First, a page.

There are definitely some issues with the mess of regulations that cover cyclist's lights. The regulations have lagged behind the technology and there is a lack of detail about some things. For example, addressing optics so that there is a focus on beam shape and spread rather than a spot beam and so on. ie the shape of the lamp reflector spills the light differently. Additional lights are not well covered either. Although Germany has previously had regulations that cover this area, the UK does not go into this level of detail. Many of the lights you will see are probably road legal (the flashing blue one excepted).

However, where does it really rate in terms of the danger that this poses? Put simply - it is people driving cars who hit and injure cyclists and pedestrians. Calderdale's statistics for 2012 are here.

The contributory factors are people not looking, travelling too fast for the conditions or engaged in another activity that compromises the safety of others. It is common currency that the first words out of a driver's mouth as a cyclist lays injured are often "Sorry, mate, I did not see you".

If there is any evidence or research that cyclist using lights has caused this kind of disaster or carnage then I have not seen it.

From Paul Clarke

Monday, 10 March 2014

I find other drivers driving along the valley with their lights on full beam more of a problem than cyclist lights.

I am a cyclist and a driver so I try to be observant in relation to both cyclists and motorcyclists.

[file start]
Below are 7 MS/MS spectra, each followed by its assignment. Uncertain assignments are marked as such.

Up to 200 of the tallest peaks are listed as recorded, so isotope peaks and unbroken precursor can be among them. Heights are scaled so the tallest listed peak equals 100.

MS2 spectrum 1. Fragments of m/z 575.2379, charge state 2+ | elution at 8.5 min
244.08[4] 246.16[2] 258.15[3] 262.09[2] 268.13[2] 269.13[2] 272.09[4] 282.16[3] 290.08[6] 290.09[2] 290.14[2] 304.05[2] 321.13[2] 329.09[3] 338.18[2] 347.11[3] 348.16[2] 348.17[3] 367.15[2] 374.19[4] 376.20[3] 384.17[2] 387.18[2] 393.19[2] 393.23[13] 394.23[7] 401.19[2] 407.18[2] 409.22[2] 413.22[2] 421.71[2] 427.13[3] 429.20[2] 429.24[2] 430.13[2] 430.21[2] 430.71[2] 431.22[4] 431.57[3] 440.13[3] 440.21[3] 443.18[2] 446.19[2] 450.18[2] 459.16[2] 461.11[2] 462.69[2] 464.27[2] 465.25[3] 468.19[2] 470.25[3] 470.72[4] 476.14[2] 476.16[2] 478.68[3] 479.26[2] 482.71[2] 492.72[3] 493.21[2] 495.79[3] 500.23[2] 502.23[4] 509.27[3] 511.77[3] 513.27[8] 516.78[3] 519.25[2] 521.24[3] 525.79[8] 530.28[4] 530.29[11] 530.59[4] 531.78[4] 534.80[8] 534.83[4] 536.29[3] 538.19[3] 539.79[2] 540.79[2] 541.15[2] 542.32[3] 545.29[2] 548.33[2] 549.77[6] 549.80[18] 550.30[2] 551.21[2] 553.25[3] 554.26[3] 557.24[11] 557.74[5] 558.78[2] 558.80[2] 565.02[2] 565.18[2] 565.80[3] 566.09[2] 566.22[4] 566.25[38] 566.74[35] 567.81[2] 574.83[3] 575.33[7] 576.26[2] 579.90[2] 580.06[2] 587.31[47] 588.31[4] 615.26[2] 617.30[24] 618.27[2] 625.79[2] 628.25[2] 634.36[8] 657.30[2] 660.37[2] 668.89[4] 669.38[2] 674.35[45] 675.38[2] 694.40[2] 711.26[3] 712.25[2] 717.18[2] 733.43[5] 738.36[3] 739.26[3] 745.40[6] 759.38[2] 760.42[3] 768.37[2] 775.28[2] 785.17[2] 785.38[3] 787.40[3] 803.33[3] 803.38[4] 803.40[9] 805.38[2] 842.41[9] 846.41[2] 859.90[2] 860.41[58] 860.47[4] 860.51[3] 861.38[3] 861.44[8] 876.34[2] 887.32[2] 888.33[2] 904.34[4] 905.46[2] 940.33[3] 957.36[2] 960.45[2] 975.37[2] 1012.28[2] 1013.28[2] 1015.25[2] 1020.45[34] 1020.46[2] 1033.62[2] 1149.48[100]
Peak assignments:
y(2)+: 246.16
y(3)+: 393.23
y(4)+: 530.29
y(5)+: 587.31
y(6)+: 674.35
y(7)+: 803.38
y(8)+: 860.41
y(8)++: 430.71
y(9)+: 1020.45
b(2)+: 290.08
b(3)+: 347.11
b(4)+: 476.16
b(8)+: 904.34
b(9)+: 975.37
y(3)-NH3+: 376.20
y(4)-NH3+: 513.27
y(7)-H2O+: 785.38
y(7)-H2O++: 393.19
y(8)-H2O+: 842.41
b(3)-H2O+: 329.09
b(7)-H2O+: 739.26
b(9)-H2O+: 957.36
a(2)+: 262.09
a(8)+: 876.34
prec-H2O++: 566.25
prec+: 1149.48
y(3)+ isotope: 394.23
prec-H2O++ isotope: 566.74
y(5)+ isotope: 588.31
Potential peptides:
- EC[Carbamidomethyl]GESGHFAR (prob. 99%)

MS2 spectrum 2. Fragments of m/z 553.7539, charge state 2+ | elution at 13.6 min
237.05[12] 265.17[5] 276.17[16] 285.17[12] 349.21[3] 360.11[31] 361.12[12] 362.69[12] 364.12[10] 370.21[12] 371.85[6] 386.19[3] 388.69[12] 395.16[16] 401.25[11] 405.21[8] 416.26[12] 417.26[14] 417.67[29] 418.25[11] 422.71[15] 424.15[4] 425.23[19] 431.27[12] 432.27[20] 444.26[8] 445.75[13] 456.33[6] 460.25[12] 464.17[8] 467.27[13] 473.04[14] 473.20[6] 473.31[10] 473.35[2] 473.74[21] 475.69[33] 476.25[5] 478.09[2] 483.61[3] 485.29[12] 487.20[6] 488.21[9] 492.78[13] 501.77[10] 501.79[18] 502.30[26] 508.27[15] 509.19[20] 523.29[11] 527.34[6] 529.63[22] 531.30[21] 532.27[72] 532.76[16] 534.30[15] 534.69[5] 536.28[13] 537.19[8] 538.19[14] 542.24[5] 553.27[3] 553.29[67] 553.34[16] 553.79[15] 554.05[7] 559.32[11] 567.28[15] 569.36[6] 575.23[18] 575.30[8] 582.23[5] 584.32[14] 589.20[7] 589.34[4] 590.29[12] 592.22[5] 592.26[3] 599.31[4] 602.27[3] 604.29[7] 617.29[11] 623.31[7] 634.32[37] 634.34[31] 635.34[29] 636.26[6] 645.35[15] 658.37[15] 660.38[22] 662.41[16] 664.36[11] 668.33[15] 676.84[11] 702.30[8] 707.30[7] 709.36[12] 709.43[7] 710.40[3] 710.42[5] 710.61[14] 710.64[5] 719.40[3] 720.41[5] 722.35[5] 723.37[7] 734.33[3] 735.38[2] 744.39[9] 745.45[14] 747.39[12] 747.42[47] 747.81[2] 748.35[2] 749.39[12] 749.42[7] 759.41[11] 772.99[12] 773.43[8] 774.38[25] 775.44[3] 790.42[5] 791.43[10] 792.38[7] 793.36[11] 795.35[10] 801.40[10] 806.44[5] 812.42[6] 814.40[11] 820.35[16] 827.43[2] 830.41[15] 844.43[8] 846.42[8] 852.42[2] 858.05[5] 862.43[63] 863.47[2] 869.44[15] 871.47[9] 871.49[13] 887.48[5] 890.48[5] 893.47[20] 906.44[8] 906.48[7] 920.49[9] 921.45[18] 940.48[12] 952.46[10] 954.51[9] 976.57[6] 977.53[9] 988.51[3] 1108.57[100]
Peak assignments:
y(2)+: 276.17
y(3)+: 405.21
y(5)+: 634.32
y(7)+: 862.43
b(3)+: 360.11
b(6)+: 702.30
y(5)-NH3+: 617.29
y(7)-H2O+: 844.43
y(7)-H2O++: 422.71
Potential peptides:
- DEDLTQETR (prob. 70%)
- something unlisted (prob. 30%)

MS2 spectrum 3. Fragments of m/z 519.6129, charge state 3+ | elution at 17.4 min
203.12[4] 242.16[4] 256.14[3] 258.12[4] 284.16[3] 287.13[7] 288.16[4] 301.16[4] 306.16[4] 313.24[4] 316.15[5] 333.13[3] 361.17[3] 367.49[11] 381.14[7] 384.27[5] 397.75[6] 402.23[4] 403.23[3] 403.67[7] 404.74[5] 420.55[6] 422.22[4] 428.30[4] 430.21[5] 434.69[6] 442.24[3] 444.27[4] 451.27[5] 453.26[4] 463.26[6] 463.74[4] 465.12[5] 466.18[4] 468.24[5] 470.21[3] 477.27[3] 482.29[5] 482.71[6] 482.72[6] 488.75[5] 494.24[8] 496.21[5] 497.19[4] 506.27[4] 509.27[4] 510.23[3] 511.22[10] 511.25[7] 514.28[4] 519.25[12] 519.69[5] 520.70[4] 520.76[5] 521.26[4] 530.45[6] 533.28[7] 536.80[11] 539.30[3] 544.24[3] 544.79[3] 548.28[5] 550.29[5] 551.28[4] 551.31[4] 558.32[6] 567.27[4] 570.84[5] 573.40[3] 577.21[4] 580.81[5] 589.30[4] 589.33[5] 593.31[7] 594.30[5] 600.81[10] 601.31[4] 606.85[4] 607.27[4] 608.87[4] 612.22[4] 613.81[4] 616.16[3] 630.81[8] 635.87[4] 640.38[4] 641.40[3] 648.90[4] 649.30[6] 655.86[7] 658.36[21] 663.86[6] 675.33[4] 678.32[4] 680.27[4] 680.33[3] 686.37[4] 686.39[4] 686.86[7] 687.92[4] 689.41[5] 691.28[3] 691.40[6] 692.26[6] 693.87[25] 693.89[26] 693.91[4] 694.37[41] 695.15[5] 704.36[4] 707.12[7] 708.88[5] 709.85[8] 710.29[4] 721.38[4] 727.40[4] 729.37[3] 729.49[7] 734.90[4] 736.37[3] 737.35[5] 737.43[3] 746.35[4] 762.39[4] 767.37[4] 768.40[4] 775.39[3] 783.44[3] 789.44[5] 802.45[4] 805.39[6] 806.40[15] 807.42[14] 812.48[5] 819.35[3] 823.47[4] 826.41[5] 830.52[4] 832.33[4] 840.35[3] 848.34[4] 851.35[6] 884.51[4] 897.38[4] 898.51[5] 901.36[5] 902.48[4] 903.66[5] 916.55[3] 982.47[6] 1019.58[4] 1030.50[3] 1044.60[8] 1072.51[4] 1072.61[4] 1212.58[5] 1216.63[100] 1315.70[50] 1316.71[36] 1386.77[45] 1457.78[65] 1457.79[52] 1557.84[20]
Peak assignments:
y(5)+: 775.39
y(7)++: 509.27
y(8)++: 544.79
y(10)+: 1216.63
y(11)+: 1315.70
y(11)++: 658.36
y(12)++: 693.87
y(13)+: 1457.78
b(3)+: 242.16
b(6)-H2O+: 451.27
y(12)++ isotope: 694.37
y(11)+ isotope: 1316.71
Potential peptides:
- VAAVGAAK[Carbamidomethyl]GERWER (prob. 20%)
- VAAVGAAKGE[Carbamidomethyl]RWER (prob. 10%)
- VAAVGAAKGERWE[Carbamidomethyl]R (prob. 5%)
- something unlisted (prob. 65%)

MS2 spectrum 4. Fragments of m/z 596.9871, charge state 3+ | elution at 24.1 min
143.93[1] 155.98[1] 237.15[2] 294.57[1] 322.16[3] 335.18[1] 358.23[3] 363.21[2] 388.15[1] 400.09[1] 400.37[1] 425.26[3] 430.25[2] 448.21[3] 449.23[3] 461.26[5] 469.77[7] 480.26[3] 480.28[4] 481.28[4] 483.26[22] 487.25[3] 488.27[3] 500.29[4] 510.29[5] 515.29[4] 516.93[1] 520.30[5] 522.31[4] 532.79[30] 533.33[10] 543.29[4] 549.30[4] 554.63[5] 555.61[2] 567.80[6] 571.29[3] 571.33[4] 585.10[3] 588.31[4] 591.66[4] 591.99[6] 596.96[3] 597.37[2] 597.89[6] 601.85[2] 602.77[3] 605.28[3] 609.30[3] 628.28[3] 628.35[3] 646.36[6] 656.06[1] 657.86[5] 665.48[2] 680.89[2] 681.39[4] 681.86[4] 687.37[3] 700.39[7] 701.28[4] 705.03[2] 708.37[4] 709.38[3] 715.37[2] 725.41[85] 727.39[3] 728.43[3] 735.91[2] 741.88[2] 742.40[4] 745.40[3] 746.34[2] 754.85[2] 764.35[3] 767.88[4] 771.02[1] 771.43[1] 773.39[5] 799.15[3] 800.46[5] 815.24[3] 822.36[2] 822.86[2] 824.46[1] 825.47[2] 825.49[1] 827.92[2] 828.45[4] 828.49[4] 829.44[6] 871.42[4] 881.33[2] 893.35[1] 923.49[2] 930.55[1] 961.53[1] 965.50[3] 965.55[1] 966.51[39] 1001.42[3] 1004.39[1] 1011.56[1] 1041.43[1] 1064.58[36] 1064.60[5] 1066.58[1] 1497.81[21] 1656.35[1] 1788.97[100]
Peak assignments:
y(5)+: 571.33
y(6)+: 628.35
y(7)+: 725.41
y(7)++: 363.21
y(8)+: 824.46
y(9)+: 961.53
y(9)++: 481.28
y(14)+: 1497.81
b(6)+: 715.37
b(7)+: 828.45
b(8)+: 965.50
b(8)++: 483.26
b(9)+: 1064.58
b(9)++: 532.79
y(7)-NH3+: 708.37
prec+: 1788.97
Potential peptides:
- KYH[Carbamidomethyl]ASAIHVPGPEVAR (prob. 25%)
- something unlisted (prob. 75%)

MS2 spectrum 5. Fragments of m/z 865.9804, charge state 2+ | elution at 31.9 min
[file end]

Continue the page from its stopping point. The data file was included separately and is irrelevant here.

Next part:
It seems to me that cyclists are doing the right thing wearing lights and I can't think of a time when I have been distracted by their lights.

The one thing I can't stand is when the lyrca brigade ride two abreast at the weekend which on our narrow roads round here is asking for trouble.

But lights are surely a good thing!!

From John Smithson

Tuesday, 11 March 2014

I posted this comment on another thread a couple of days ago, I suspect Paul Clarke might have missed it, so I will re-post:

I suspect Peter P also needs to familiarize himself with the Highway Code. Cycling two abreast is perfectly legal. Rule 66 states you should never cycle more than two abreast, and ride in single file on narrow or busy roads. This means it is perfectly legal for cyclists to cycle side by side on most roads in the UK.

As for overtaking cyclists, the Highway code states "give motorcyclists, cyclists and horse riders at least as much room as you would when overtaking a car (see Rules 211-215) Cars overtaking cyclists should be on the other side of the road, just as if they were overtaking a car. It's simple really but it seems that some motorists don't know or understand this rule, if they did, there would be far less cars passing extremely close to cyclists and less road rage between the two groups.

Paul Clarke's remarks suggest an attitude that roads are for motor vehicles and cyclists are tolerated only as long as they get out of the way of the invincible motor car. Time for a bit of reflection Paul, we all have a right to use the roads (most cyclists are after all motorists at some time) and we should be showing respect and due regard to vulnerable road users.